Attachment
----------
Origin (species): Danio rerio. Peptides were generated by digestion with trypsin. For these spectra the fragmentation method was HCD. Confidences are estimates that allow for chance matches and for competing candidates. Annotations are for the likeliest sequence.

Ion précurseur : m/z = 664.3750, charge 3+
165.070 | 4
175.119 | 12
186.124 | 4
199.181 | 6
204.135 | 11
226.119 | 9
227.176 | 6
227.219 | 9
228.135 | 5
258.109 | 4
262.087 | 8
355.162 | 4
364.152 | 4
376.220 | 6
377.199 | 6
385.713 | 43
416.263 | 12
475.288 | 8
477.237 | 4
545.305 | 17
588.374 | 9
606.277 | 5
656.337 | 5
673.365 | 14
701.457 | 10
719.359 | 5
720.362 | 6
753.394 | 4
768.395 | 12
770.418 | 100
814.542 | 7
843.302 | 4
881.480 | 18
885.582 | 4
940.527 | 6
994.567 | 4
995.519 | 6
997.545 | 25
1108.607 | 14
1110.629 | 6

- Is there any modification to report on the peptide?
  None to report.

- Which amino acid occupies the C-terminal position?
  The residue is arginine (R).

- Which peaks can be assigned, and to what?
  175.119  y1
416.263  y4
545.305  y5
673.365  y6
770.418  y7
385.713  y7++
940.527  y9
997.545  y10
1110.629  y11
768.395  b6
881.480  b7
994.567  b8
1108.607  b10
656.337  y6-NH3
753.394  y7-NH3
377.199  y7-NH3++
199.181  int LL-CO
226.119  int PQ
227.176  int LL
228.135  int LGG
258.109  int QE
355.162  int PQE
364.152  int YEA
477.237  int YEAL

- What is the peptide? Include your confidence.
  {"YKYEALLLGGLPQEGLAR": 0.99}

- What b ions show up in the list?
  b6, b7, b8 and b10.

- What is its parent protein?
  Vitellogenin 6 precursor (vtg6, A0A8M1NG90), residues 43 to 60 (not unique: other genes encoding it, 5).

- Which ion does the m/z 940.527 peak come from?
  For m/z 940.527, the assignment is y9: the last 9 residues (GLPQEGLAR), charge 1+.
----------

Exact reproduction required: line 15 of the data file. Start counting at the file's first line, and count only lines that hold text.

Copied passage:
364.152 | 4